The tragic demise of Refugee and Migrant Justice, formerly known as the Refugee Legal Centre, leaves a gaping and unfillable void in the immigration sector. With its higher than average success rate and top notch training and nurturing programme for asylum lawyers, it is simply irreplaceable.
What happened? I start by saying I have no insider information.
The managers claim it was a cash flow problem caused by the delayed payment system of the Legal Services Commission, introduced to massage the LSC’s own books and condemned by the National Audit Office. For a charity with no facility to borrow and no private work with which to cross subsidise — and therefore no way to bridge the gap between incurring the costs and receiving the payment — cash flow no doubt was the immediate trigger for the collapse.
Many staff, and certainly the trade union, blame the managers, believing it to be a case of financial incompetence. The same staff were very resistant to attempts to streamline the business or to do more billable hours, though, and on their own analysis must therefore logically share the blame.
Both explanations seem incomplete and to my mind cheapen the death of RLC, as I still prefer to think of it. I suspect what really happened was far more fundamental and far more damning for the legal aid system that was imposed by the last Government.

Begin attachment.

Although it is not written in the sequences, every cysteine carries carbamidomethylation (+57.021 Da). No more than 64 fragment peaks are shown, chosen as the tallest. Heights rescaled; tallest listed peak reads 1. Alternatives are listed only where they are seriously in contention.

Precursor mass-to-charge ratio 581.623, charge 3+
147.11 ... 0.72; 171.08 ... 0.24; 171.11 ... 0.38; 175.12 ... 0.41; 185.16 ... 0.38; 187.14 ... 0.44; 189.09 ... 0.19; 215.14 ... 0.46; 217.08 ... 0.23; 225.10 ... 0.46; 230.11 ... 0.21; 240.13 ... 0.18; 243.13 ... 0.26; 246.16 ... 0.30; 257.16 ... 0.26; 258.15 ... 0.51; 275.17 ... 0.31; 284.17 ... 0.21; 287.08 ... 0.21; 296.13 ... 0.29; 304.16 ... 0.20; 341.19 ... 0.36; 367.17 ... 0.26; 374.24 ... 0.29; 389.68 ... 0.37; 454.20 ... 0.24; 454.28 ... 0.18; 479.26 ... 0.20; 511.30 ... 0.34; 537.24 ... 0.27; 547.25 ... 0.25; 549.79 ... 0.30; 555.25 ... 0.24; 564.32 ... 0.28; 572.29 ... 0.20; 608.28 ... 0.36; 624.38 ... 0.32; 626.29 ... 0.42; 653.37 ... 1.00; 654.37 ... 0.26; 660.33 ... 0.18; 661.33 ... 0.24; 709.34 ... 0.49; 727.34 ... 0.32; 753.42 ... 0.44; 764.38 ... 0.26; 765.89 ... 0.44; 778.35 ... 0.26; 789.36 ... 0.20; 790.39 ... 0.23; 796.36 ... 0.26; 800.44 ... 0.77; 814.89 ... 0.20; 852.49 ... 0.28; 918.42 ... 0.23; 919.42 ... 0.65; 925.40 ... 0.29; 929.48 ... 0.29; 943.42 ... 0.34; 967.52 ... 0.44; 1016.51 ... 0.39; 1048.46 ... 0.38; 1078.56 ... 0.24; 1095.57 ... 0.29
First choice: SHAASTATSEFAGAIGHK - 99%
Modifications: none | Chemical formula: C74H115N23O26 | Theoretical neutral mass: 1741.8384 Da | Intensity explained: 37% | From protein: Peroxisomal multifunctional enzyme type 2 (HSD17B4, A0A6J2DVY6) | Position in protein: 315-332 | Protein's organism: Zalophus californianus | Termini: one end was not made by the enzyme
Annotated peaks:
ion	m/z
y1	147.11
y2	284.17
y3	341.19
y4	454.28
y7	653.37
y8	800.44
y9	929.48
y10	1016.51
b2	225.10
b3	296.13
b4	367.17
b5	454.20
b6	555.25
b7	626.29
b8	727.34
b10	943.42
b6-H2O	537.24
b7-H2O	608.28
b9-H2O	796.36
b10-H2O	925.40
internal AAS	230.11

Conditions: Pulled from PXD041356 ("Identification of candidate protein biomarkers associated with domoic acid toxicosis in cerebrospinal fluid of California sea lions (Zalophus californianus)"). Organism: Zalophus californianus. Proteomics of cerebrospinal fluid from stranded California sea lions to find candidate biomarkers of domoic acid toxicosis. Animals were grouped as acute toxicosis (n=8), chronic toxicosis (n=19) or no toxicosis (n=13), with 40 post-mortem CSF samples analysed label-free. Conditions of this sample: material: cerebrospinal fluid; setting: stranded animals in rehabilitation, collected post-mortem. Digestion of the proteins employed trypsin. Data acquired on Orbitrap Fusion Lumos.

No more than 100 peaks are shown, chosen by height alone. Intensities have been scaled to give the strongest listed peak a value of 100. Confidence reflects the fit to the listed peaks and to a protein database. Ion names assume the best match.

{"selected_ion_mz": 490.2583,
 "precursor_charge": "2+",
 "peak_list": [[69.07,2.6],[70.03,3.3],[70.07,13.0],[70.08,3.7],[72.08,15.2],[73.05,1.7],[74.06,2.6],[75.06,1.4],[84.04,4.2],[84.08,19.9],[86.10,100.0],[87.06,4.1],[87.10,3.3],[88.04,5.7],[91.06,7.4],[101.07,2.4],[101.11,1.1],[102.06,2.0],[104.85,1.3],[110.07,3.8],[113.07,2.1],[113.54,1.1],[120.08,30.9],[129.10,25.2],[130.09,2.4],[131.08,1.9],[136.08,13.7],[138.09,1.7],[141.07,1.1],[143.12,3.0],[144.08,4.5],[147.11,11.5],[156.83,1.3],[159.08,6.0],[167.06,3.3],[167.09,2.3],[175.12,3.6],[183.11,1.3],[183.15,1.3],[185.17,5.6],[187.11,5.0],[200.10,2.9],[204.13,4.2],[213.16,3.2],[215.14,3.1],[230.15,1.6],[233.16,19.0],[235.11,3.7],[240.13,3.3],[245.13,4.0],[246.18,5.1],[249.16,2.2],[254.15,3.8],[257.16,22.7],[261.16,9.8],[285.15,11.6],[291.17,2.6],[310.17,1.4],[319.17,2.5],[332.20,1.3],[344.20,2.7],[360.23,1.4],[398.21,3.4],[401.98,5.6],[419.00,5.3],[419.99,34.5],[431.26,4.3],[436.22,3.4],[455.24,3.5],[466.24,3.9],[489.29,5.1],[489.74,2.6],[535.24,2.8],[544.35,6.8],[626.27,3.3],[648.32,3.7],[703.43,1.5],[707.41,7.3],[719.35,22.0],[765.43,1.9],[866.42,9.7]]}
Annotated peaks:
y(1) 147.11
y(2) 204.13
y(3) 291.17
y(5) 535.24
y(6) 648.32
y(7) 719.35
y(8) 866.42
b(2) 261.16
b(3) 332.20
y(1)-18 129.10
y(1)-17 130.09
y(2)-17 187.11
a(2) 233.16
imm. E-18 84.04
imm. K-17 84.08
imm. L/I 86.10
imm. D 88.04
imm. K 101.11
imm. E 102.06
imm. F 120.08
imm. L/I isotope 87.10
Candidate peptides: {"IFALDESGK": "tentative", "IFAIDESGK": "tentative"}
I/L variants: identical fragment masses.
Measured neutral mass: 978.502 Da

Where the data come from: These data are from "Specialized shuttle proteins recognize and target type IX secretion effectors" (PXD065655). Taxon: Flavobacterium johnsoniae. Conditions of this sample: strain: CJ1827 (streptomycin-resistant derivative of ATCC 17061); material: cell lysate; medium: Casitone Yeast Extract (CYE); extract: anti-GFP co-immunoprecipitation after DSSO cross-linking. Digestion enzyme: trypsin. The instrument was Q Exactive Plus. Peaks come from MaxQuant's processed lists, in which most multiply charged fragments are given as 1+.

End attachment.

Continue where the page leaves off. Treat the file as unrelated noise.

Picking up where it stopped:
RLC was, in common with all immigration legal aid providers, paid a fixed fee for each case it undertook. The same funding applied to for-profit and not-for-profit organisations. Under such a system it is obvious that an organisation will profit, in the sense of generating excess cash, if it can do as little work as possible on each case, thereby incurring less staffing costs in ‘processing’ the client (I am unwilling to dignify the work done by the large, private, for-profit factory firms that do well from this system with the word ‘represent’). The firms that play the legal aid system well pocket plenty of government cash for their proprietors, but routinely do a terrible job on their client’s cases.
RLC staff were too well trained. They were too committed to their clients. They were not willing to take shortcuts. They were not willing to do the minimum, or less than the minimum. In short, they did too much work on each case. The organisation was doomed by its excellence.
I only wish that this was the message that had been sent by the trustees and managers when the ship went down, rather than the tawdry moans about cash flow. It certainly made the managers sound incompetent, even if this was not true. Worst of all, it gave the Government an easy way out, by pointing out that everyone else was coping.
Barry Stoyle, the founder and long serving Chief Executive of RLC, was unpopular with staff by the time he seems to have been ditched by the RLC trustees in 2007 or so. He preferred a one-office policy and wanted to keep the organisation small. Everyone else, notably IAS, was expanding at the time, and the LSC was merrily dishing out legal aid contracts like there was no tomorrow. Having negotiated the original funding that freed RLC from the imploding and now defunct UKIAS, he was always worried about long term funding. How right he was, all along. All is forgiven, Barry.